Dothan Eagle. July 25, 2022.
Editorial: Let’s Eat Cake
According to the story, peasants were starving during the French Revolution; Informed of this, the queen, Marie Antoinette, reportedly said casually, “Let them eat cake!” One school of thought suggests this is a long-standing mistranslation, but it’s likely never said such a thing.
However, it suggests that cavalier disregard for the plight of the people is nothing new. That, and how history repeats itself.
With inflation hitting 9.1% at the end of June, Alabamians are looking to state officials for some relief. Where there is a will, there is a way. The Mississippi Legislature passed the state’s largest-ever tax cut when it cut state income taxes earlier this year. Tennessee lawmakers suspended the sales tax on groceries for August, and Georgia and Florida are easing the pain by suspending the state fuel tax.
But in Alabama, don’t expect that to happen. For starters, President Joe Biden has suggested suspending fuel taxes, so naturally the proposal would be rejected out of hand by Alabama supporters. Officials argue that most fuel tax revenue funds the state’s matching money for federal infrastructure allocations, and the loss of that revenue would impact highway projects.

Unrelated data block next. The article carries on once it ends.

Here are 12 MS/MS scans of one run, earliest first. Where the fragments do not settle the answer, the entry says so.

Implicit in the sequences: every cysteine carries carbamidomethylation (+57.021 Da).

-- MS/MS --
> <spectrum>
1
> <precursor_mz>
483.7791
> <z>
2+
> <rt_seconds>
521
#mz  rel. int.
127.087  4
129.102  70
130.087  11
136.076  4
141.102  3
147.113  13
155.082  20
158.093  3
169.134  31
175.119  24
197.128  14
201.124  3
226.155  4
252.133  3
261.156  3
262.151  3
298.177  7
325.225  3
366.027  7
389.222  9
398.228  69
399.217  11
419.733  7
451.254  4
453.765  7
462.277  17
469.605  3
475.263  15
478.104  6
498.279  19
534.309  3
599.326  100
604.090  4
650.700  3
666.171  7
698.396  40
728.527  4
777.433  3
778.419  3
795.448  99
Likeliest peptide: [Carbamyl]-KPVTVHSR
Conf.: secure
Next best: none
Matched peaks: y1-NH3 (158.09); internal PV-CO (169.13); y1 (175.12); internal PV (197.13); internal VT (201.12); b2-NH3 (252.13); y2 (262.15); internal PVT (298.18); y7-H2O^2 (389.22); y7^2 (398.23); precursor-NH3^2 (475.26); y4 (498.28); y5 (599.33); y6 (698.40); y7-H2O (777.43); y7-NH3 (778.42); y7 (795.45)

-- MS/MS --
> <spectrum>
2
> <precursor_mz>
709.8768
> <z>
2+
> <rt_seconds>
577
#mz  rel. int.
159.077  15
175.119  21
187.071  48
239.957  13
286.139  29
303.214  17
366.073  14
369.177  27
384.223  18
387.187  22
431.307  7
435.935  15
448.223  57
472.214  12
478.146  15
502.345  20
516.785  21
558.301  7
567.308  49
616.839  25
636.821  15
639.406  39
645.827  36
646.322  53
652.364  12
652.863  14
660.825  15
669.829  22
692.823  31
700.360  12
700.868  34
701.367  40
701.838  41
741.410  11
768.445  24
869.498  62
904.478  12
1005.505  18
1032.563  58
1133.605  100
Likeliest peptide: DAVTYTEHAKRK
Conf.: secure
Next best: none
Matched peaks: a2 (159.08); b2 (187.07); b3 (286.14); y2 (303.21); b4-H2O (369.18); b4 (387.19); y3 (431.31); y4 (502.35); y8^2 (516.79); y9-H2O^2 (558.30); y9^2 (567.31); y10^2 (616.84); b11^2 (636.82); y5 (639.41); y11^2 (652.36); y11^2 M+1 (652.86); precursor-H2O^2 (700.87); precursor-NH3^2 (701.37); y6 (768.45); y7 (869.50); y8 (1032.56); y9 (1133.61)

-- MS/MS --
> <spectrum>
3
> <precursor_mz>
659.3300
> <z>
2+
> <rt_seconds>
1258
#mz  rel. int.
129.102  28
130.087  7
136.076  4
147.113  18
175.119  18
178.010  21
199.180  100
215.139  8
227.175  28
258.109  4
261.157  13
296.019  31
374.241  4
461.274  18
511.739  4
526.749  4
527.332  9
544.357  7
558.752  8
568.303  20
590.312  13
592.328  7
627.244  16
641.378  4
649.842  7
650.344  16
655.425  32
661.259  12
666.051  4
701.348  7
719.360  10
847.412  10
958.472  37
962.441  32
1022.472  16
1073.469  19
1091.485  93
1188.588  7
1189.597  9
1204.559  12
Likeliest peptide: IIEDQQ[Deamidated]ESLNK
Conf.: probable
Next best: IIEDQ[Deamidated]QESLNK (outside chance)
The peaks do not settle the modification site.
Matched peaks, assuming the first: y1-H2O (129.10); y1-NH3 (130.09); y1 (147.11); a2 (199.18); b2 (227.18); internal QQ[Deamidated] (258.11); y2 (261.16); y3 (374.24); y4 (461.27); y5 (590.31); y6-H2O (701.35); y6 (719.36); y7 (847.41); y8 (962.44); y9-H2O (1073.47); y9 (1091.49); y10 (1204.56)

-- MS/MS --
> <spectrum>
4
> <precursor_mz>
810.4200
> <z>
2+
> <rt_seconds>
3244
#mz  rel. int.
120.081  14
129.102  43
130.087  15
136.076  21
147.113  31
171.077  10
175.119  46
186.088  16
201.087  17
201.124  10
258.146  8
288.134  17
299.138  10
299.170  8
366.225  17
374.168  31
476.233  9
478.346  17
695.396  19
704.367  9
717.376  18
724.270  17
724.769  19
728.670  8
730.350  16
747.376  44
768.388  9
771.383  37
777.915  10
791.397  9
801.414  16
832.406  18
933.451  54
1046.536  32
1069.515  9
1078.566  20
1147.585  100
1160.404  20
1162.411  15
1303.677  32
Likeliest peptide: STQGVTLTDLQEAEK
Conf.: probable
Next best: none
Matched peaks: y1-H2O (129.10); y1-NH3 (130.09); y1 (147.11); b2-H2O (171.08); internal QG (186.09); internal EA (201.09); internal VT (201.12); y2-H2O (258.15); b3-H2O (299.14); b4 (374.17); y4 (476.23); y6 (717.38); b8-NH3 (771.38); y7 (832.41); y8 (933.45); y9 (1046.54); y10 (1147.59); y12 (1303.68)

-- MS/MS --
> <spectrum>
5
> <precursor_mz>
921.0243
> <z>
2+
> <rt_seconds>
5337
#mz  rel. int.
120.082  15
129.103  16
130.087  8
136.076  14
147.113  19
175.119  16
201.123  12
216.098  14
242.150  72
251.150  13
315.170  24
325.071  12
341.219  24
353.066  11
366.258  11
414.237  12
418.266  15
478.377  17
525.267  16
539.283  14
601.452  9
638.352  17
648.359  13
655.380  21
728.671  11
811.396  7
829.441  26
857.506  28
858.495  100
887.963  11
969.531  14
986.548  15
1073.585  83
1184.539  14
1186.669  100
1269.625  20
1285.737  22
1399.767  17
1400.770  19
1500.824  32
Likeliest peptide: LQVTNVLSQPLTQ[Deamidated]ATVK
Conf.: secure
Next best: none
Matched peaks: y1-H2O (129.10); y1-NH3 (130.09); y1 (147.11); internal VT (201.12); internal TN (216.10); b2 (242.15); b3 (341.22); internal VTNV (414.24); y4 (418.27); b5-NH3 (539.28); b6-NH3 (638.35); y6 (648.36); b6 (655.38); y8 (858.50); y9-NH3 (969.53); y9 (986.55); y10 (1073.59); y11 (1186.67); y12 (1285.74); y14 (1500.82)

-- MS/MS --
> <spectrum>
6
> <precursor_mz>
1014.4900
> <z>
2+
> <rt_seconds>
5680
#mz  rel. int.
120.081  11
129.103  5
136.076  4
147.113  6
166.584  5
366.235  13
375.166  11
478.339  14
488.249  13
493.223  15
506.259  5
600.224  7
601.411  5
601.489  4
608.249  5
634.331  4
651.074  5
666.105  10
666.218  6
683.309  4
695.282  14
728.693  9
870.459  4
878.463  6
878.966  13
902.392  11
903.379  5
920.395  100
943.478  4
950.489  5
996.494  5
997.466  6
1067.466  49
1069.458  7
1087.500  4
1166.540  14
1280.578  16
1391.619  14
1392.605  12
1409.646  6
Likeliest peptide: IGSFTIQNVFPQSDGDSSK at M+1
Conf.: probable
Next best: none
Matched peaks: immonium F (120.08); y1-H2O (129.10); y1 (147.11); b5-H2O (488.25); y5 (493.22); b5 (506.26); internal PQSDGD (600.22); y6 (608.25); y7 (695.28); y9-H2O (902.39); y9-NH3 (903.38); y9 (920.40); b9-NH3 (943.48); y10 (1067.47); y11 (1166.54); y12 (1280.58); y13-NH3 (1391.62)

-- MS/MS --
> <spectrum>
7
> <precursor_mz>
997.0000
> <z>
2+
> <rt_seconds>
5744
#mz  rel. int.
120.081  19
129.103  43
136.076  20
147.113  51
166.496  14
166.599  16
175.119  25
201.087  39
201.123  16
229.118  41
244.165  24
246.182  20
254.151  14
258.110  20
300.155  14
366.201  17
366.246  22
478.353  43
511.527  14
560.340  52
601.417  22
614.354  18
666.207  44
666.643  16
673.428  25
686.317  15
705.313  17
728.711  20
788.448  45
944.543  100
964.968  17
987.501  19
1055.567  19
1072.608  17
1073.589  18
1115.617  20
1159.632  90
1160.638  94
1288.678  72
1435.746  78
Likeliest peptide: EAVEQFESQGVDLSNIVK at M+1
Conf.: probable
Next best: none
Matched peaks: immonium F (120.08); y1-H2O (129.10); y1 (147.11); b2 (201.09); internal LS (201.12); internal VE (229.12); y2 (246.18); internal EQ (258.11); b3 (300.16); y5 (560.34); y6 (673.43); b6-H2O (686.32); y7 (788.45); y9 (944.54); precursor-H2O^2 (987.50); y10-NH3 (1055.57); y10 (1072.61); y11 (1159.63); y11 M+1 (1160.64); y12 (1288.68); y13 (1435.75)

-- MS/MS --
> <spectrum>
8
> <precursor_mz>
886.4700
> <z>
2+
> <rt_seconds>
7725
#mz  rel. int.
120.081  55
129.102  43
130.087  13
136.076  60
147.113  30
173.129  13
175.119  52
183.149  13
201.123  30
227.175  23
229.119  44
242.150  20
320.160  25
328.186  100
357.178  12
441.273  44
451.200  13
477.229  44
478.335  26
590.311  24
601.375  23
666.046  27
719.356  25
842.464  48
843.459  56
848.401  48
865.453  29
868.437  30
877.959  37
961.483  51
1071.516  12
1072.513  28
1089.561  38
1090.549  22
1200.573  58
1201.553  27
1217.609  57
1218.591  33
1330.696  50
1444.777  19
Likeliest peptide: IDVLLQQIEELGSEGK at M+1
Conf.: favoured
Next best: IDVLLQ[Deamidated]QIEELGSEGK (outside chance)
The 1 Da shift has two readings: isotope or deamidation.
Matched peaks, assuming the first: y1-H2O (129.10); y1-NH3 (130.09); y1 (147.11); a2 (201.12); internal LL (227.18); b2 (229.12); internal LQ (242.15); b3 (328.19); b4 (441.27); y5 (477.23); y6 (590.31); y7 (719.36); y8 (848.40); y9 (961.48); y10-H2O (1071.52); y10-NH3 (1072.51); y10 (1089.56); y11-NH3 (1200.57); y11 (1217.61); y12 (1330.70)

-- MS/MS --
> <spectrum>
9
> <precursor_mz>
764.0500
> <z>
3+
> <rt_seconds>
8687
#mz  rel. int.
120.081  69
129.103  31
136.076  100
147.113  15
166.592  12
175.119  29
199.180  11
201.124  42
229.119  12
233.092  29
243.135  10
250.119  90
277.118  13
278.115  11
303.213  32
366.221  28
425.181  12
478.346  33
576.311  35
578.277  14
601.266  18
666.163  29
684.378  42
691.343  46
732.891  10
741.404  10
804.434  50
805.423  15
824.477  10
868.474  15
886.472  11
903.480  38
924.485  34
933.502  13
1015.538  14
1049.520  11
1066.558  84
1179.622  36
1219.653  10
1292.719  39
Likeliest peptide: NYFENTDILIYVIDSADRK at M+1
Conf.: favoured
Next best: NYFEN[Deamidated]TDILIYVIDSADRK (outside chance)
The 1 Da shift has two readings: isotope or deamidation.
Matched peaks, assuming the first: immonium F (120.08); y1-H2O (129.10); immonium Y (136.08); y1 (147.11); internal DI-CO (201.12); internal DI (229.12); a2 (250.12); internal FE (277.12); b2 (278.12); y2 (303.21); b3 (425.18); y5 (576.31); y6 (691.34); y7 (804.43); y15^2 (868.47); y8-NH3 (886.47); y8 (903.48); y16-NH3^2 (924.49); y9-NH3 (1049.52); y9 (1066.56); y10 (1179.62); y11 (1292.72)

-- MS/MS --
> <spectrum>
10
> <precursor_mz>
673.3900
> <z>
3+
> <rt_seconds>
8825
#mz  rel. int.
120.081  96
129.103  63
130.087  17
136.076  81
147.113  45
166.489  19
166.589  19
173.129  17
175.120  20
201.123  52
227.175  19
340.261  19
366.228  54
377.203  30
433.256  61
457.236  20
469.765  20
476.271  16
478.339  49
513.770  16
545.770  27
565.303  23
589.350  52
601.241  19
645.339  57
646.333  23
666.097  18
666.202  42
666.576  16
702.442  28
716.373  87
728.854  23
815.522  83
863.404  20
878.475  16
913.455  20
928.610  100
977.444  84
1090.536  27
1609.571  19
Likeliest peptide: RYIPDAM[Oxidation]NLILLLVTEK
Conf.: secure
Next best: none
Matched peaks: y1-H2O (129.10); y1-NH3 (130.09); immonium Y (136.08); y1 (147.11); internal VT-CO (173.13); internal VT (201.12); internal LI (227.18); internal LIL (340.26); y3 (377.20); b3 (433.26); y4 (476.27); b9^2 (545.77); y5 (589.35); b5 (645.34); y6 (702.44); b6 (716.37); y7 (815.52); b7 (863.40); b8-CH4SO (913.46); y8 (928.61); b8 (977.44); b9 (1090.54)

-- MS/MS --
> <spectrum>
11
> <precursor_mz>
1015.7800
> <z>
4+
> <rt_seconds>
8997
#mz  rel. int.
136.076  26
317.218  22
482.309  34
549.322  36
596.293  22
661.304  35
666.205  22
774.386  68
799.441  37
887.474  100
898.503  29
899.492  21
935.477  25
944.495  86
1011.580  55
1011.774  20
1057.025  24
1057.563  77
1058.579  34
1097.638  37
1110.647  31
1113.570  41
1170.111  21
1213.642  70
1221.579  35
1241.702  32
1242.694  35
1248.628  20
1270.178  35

Given the state’s current rosy finances, this rationale seems fallacious.
Nor hope for any other remedy, at least until next spring when the legislative session convenes.
Lawmakers are bouncing around ideas on a tax refund to put a few hundred dollars — and we mean “little” — in taxpayers’ pockets, but there’s no impetus to do so in a session. special by spring.
However, here’s a new thought: why not use federal coronavirus relief funds to provide economic relief to Alabama residents rather than building new prisons with it?
Last year, the president authorized a $1.9 trillion US bailout package (ARPA) to distribute federal funds to states to use for health and economic recovery. Alabama received $2.1 billion, which it committed to various projects, including the questionable allocation for building prisons. Beyond that, the state would have $1.8 billion in surplus funds, reports al.com.
State Sen. Arthur Orr, who chairs the Senate Finance and Taxation Committee, said state officials were unsure whether ARPA funds could be used to support a reimbursement of tax. This, too, seems dishonest, since the state has nearly $2 billion in surplus funds beyond the ARPA allocation.
Every penny of state budgets belongs to the taxpayers, many of whom struggle to buy a tank of gas or a Sunday chicken. They deserve to get some of it back, as soon as possible.
Or we could just eat cake.